Celebrating Sustainability at Punahou for Earth Week

Since the 2005 Sustainability Summit convened by President Jim Scott '70 and the resulting Sustainability Challenge with its ambitious 10-year goals, the notion of what it means to educate for a sustainable future has evolved at Punahou. From a framework based on measurable institutional outcomes, such as reducing energy and water use by 50 percent, it has expanded to include the less tangible but arguably more lasting model of changing mindsets, behaviors and culture.

Watch this Kindergarten-produced video about an educational field trip at Kunia Country Farms, where they learned about aquaponics systems.

While the School has made important strides in redesigning its infrastructure to reduce and reuse resources – including the construction of several facilities that are nationally recognized models of green building – some of the most significant advances in educating for sustainability can be seen inside (and outside) the classroom. The campus community today is a living expression of the School's pursuit of this value, which is one of the Aims of a Punahou Education.

Third-graders plant 'uala (sweet potato) at the Sidney and Minnie Kosasa Community in preparation for the annual Third-Grade Lū'au.

On any given day, teachers and students K – 12 are engaged in countless activities designed to encourage sustainable awareness and behavior. They include many formal curricular programs such as the K – 1 focus on Mauka to Makai; the third-grade Hawaiian Studies curriculum with its emphasis on the connection between culture and environment; the K – 8 Outdoor Education program, with its service projects, nature field trips and overnight camps; and Academy courses like AP Environmental Science, which teaches real-world applications of contemporary social and environmental issues.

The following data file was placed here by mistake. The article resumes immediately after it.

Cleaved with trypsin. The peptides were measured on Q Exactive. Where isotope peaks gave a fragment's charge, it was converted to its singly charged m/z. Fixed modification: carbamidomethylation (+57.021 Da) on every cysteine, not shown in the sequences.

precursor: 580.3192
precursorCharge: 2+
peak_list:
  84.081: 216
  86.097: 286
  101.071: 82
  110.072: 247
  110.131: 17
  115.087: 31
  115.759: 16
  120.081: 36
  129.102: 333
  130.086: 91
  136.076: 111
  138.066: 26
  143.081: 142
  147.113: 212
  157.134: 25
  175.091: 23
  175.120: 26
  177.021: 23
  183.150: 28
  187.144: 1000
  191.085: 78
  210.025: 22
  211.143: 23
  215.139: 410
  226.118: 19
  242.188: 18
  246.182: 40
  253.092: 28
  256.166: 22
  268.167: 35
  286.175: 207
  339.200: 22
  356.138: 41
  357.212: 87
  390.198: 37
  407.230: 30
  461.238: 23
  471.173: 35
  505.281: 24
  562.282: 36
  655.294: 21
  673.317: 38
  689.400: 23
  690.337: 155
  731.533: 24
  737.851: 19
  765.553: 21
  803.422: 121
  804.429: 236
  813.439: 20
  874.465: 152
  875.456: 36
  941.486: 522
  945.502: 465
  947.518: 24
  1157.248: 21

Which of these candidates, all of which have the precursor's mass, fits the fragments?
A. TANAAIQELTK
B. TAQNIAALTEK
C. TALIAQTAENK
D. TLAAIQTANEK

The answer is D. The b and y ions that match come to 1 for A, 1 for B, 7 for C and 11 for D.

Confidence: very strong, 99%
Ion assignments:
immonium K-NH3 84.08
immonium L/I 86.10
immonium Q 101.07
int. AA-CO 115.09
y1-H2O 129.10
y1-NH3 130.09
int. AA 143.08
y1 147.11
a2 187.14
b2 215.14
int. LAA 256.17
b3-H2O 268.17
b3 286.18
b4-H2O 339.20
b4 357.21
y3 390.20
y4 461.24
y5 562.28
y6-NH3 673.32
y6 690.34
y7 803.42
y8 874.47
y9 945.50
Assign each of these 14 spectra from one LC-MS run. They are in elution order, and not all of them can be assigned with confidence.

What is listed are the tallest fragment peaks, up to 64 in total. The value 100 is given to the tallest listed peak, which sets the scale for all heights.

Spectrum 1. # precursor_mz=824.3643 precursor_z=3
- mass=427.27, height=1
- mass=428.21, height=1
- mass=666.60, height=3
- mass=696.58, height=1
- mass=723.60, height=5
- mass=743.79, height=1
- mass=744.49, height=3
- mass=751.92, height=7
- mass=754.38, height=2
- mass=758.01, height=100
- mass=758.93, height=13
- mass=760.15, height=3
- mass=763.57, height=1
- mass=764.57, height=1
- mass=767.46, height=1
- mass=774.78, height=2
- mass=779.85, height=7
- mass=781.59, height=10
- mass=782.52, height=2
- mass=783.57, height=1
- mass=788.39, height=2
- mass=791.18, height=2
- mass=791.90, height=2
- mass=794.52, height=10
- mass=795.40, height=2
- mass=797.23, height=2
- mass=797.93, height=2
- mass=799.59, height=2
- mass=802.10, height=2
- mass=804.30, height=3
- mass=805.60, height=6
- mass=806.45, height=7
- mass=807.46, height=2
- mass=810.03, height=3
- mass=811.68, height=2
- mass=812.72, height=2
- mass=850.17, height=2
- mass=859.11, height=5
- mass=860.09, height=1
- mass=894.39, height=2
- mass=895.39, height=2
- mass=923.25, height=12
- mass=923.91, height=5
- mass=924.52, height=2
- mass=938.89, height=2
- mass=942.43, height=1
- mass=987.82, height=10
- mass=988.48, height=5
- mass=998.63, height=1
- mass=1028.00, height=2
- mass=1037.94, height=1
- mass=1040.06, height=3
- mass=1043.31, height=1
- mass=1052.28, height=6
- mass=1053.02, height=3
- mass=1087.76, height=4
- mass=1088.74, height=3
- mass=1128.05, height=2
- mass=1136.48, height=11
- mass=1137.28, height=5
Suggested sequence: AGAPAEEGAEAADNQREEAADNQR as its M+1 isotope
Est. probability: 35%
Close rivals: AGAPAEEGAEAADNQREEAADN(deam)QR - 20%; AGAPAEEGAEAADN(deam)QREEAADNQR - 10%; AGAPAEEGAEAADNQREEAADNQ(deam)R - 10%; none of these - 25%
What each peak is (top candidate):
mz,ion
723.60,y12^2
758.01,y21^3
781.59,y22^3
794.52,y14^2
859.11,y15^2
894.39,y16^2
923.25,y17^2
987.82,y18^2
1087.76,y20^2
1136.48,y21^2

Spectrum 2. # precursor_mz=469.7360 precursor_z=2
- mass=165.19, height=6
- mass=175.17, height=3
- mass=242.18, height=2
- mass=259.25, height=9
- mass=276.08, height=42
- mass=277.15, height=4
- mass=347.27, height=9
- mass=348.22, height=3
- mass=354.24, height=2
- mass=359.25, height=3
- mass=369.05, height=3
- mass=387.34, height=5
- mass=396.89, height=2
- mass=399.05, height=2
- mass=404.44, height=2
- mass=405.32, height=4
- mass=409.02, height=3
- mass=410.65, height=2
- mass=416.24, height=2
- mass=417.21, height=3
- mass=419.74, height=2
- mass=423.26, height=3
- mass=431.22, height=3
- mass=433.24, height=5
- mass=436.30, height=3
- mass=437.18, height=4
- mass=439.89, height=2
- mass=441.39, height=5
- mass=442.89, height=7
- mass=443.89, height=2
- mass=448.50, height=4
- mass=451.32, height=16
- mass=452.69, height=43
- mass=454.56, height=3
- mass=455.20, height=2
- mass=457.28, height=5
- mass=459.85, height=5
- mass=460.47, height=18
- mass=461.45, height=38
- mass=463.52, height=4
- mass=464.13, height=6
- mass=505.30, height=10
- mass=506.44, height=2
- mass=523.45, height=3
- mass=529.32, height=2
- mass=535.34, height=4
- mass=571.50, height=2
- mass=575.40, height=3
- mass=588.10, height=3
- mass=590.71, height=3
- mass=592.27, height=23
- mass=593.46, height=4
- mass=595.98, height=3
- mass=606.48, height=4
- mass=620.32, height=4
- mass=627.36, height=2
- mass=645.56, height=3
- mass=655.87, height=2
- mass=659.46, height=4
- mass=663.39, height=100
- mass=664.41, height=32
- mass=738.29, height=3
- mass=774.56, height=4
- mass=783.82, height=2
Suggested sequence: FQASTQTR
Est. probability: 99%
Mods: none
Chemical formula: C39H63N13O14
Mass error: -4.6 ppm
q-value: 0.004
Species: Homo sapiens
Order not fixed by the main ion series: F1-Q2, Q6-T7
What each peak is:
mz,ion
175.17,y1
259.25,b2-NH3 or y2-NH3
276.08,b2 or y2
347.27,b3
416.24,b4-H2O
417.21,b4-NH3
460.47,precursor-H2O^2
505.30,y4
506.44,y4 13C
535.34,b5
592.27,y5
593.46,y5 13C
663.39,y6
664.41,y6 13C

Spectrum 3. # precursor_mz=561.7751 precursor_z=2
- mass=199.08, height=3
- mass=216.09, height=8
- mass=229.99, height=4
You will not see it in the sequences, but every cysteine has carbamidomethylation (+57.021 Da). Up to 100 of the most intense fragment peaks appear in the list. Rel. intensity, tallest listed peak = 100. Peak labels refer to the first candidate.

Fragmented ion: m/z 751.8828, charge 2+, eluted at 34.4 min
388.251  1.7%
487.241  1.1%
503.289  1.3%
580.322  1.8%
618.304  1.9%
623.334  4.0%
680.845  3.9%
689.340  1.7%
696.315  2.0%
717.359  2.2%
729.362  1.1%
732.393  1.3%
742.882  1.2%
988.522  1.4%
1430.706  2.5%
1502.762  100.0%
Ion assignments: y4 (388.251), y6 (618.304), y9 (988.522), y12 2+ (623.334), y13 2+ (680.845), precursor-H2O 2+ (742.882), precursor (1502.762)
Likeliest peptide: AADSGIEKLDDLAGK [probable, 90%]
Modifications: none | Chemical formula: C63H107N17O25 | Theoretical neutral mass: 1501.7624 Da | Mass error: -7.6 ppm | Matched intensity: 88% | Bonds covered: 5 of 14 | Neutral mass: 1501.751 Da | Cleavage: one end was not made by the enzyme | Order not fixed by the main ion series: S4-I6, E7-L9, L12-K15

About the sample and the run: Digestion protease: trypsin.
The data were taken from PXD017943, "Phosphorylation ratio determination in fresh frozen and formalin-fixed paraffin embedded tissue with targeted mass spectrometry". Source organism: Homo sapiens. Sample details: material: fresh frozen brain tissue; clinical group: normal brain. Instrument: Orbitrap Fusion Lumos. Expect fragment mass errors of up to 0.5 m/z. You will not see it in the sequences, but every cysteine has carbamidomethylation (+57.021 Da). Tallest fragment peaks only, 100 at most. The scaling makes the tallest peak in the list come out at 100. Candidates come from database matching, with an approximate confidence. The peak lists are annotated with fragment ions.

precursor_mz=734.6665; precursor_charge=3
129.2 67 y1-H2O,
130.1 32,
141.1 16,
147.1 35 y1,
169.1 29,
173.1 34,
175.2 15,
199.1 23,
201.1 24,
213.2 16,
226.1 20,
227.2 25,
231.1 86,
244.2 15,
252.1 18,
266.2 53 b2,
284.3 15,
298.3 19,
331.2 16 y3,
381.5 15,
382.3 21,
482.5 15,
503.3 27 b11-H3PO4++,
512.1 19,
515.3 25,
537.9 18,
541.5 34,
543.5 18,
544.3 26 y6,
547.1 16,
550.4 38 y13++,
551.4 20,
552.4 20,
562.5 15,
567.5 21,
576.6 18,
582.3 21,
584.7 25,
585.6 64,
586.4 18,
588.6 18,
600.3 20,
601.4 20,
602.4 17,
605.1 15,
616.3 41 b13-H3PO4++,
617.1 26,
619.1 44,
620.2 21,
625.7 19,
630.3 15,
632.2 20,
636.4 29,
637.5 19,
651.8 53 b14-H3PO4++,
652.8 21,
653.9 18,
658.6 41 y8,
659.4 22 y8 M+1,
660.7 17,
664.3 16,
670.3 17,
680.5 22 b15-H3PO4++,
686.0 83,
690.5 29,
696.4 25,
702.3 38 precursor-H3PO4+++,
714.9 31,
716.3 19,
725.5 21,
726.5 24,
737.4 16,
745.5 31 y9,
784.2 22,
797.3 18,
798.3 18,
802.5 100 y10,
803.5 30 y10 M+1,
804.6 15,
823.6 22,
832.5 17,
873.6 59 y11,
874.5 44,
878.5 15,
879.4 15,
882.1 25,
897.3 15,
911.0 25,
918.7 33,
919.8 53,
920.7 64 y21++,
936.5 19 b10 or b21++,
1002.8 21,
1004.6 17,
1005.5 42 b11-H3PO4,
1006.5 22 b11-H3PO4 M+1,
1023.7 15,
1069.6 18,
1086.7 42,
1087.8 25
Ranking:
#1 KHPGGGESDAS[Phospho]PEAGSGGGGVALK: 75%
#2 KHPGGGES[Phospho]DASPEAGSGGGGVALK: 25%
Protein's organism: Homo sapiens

Watch this video where the Sustainable Living Club conducted a beach cleanup at Ala Moana Beach Park.

But sustainable values can also be found in numerous individual and collaborative faculty projects that connect learning in a specific area to broader ecological questions: a fourth-grade class studies the mechanics of leaky toilets and its students diagnose whether their homes have one; a middle-school social studies class does an inquiry project on the household toxin oxybenzone and creates a series of educational videos to raise awareness on the topic; ninth-grade biology students propagate ohi'a trees and make educational posters to be shared at Holoku, where the ohi'a flower is used in lei; an Academy Hawaiian Culture class spends three days in Ka Papa Mala (Griffiths Garden) cultivating kalo and understanding how it embodied the traditional Hawaiian relationship to the land; students in Japanese honors take an in-depth look at Japan's innovative recycling efforts; a physics class studies how sunlight is transformed by photovoltaics into an electric current ... and the list goes on.

Academy Hawaiian Culture students learn about the environmental and cultural significance of kalo in Ka Papa Mala (Griffiths Garden).

And then there are the extracurricular activities: Key Club members help build trails and propagate native plans at Pu'u o Manoa (Rocky Hill); each Earth Day, JROTC cadets participate in a cleanup of Ft. DeRussy; this Earth Week, the Academy Sustainable Lifestyles Club will run Chapels to educate their peers; and next month, the first-ever student run Sustainability Fair will bring this popular day-long celebration back to campus in a renewed format. These are just a surface sampling of the wealth of learning flourishing at Punahou midway through the spring semester. One can visualize the campus as an endlessly bubbling spring of opportunities for children (and adults) to deepen their appreciation for the natural world and develop the skills to sustain it. "Sustainability as a value is embedded in our learning environments and through the work of our amazing teachers," reflects Carri Morgan, director of Luke Center for Public Service.

In the words of Senegalese leader Baba Dioum, "In the end, we will conserve only what we love. We will love only what we understand. We will understand only what we are taught." This idea sums up the power of our students' experiences. In many more ways than we can measure, they are learning to understand and love what is worth protecting in the world around them.